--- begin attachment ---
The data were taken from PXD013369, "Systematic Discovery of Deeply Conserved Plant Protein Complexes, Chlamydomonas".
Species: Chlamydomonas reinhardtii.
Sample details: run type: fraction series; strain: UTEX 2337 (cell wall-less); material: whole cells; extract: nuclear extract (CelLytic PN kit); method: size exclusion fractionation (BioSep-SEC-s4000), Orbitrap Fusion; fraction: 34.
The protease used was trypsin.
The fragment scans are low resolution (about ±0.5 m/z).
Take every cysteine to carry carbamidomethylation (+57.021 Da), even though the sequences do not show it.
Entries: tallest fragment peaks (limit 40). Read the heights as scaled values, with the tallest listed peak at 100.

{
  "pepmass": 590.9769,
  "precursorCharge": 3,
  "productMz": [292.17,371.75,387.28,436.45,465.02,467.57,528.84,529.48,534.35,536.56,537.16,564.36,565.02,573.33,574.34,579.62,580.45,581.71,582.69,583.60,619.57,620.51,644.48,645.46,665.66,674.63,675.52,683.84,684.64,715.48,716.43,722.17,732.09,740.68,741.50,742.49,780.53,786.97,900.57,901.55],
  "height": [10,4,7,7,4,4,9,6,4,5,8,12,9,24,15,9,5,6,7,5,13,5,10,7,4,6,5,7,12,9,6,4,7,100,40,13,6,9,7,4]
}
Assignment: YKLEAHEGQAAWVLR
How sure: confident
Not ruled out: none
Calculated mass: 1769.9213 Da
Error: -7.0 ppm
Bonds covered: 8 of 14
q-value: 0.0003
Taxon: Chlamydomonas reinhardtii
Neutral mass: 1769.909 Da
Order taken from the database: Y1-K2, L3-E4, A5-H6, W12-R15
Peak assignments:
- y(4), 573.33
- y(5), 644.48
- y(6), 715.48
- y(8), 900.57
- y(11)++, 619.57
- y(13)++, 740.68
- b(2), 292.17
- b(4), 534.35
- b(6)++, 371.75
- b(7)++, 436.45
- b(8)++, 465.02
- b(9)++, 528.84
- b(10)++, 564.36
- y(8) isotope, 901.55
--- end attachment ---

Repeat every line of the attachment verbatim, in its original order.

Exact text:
The data were taken from PXD013369, "Systematic Discovery of Deeply Conserved Plant Protein Complexes, Chlamydomonas".
Species: Chlamydomonas reinhardtii.
Sample details: run type: fraction series; strain: UTEX 2337 (cell wall-less); material: whole cells; extract: nuclear extract (CelLytic PN kit); method: size exclusion fractionation (BioSep-SEC-s4000), Orbitrap Fusion; fraction: 34.
The protease used was trypsin.
The fragment scans are low resolution (about ±0.5 m/z).
Take every cysteine to carry carbamidomethylation (+57.021 Da), even though the sequences do not show it.
Entries: tallest fragment peaks (limit 40). Read the heights as scaled values, with the tallest listed peak at 100.

{
  "pepmass": 590.9769,
  "precursorCharge": 3,
  "productMz": [292.17,371.75,387.28,436.45,465.02,467.57,528.84,529.48,534.35,536.56,537.16,564.36,565.02,573.33,574.34,579.62,580.45,581.71,582.69,583.60,619.57,620.51,644.48,645.46,665.66,674.63,675.52,683.84,684.64,715.48,716.43,722.17,732.09,740.68,741.50,742.49,780.53,786.97,900.57,901.55],
  "height": [10,4,7,7,4,4,9,6,4,5,8,12,9,24,15,9,5,6,7,5,13,5,10,7,4,6,5,7,12,9,6,4,7,100,40,13,6,9,7,4]
}
Assignment: YKLEAHEGQAAWVLR
How sure: confident
Not ruled out: none
Calculated mass: 1769.9213 Da
Error: -7.0 ppm
Bonds covered: 8 of 14
q-value: 0.0003
Taxon: Chlamydomonas reinhardtii
Neutral mass: 1769.909 Da
Order taken from the database: Y1-K2, L3-E4, A5-H6, W12-R15
Peak assignments:
- y(4), 573.33
- y(5), 644.48
- y(6), 715.48
- y(8), 900.57
- y(11)++, 619.57
- y(13)++, 740.68
- b(2), 292.17
- b(4), 534.35
- b(6)++, 371.75
- b(7)++, 436.45
- b(8)++, 465.02
- b(9)++, 528.84
- b(10)++, 564.36
- y(8) isotope, 901.55